No AGB control in the clause reminder procedure

The VII Civil Senate of the Federal Court of Justice (BGH), which is responsible, inter alia, for appeals concerning the general prerequisites of compulsory enforcement, had to decide the question, which arose as a result of increasing sales of loan claims to financial investors, whether the owner of a property encumbered with a land charge, who has submitted to immediate compulsory enforcement of his entire assets, can invoke in the proceedings of the clause reminder that the declaration of submission is invalid due to a violation of section 307 (1) BGB.

The debtor challenges the granting of an enforcement clause for a notarial deed from which the creditor, a trustee of an American financial investor, is pursuing enforcement under assigned rights.

In order to secure a loan debt, the debtor had created a land charge (Sicherungsbuchgrundschuld) on his property in favour of his bank granting the loan and in the deed of appointment submitted to immediate execution against all his assets. After the loan claim and the land charge had been assigned to another German bank, which had merged with another German bank and changed its legal form, the claim and the land charge were assigned to the creditor. The creditor was granted an enforcement clause by the competent notary public in her name as legal successor, from which she pursued enforcement.

The district court dismissed the debtor's enforcement appeal challenging the legality of the enforcement clause. On appeal, the district court declared the enforcement of the deed inadmissible because the pre-formulated declaration of submission constituted an unreasonable disadvantage within the meaning of section 307 (1) sentence 1 of the German Civil Code (BGB) if the bank could assign the loan claim to any third party, including financial investors who were not subject to banking supervision.

The Senate reversed the order of the Regional Court and dismissed the debtor's immediate appeal against the order of the Local Court.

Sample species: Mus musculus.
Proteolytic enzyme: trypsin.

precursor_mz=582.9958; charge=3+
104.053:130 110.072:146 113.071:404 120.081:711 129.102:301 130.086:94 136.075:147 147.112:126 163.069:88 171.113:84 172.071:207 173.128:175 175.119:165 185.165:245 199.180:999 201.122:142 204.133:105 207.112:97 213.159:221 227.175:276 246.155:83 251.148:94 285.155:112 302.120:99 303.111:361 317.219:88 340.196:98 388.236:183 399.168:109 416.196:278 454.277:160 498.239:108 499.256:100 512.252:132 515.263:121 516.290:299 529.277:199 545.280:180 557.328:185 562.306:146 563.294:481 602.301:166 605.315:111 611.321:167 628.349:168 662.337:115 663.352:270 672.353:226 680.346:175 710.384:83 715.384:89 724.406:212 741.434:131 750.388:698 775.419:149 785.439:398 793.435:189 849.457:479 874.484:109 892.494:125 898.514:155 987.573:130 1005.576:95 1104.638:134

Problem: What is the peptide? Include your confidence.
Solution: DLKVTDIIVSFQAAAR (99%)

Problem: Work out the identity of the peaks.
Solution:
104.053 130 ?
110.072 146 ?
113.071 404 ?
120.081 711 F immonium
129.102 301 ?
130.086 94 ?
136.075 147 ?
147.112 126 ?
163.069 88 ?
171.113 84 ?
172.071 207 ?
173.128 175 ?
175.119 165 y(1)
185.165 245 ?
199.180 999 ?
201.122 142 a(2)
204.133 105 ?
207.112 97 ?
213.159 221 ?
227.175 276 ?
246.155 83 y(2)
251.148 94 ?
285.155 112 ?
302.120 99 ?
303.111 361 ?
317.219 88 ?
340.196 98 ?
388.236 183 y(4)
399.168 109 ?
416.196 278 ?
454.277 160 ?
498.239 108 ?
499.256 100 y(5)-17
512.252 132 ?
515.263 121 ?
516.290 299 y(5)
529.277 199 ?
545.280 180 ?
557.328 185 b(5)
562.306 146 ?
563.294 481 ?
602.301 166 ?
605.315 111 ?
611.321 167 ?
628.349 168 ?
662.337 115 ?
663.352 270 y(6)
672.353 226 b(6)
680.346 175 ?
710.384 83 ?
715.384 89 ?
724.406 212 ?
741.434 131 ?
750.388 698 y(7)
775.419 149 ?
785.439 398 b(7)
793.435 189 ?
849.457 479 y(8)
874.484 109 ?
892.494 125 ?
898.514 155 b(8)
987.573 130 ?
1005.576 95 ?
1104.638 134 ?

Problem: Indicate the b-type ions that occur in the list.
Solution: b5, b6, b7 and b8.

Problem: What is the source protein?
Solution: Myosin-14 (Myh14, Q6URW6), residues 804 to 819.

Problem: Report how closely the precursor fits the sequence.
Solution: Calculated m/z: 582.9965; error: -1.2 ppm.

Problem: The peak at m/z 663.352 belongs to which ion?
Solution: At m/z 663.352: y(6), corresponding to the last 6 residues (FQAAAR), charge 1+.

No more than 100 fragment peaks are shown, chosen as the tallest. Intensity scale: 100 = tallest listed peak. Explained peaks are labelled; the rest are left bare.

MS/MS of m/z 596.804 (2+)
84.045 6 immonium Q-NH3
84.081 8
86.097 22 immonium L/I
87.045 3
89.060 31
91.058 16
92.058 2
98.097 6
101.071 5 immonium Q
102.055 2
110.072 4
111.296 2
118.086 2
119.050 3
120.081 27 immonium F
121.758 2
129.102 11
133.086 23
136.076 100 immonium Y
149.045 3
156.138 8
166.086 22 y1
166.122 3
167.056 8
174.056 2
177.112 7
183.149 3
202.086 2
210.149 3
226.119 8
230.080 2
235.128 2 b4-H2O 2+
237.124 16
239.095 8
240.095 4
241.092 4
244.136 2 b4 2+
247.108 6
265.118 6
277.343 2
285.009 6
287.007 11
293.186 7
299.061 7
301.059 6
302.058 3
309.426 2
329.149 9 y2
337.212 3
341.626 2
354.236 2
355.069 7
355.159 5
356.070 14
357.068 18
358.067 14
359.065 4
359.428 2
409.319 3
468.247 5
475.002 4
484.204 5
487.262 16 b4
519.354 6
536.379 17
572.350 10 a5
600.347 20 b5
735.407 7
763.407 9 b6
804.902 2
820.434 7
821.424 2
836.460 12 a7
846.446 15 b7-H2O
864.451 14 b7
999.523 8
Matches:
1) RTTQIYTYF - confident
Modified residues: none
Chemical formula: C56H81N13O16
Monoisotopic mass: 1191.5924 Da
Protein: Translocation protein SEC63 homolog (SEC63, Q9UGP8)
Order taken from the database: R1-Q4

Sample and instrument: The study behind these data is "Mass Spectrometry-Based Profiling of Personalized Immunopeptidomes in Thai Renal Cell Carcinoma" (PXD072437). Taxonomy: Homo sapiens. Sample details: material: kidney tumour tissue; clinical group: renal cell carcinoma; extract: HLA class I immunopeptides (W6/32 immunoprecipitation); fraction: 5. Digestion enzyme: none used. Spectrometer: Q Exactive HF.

According to established case law, the debtor can only raise objections to an enforcement clause granted to the creditor with the enforcement reminder pursuant to section 732 of the Code of Civil Procedure, which concern errors of a formal nature. The notary who grants the enforcement clause must examine according to general rules whether there is a formally effective title with enforceable content and, in the case of legal succession, whether this is proven by public or publicly certified deeds, insofar as it is not obvious. The notary is not entitled to a further-reaching examination authority. The notary is therefore not authorised to examine whether a declaration of submission unreasonably disadvantages the debtor contrary to good faith. He must grant the clause if there are no reservations in the formal examination.

§ Section 732 (1) of the Code of Civil Procedure:

Any objections by the debtor concerning the admissibility of the enforcement clause shall be decided by the court from whose office the enforcement clause is issued. The decision shall be made by order.

§ Section 307 (1) sentence 1 BGB:

Provisions in general terms and conditions are invalid if they unreasonably disadvantage the contractual partner of the user contrary to the requirements of good faith.


Order of the Federal Supreme Court of 16 April 2009 VII ZB 62/08


Lower courts:

Hamburg-Wandsbek District Court - Decision of 26 August 2007 - 711 C 101/07

LG Hamburg - Order of 9 July 2008 - 318 T 183/07


Source: BGH press release of 16 April 2009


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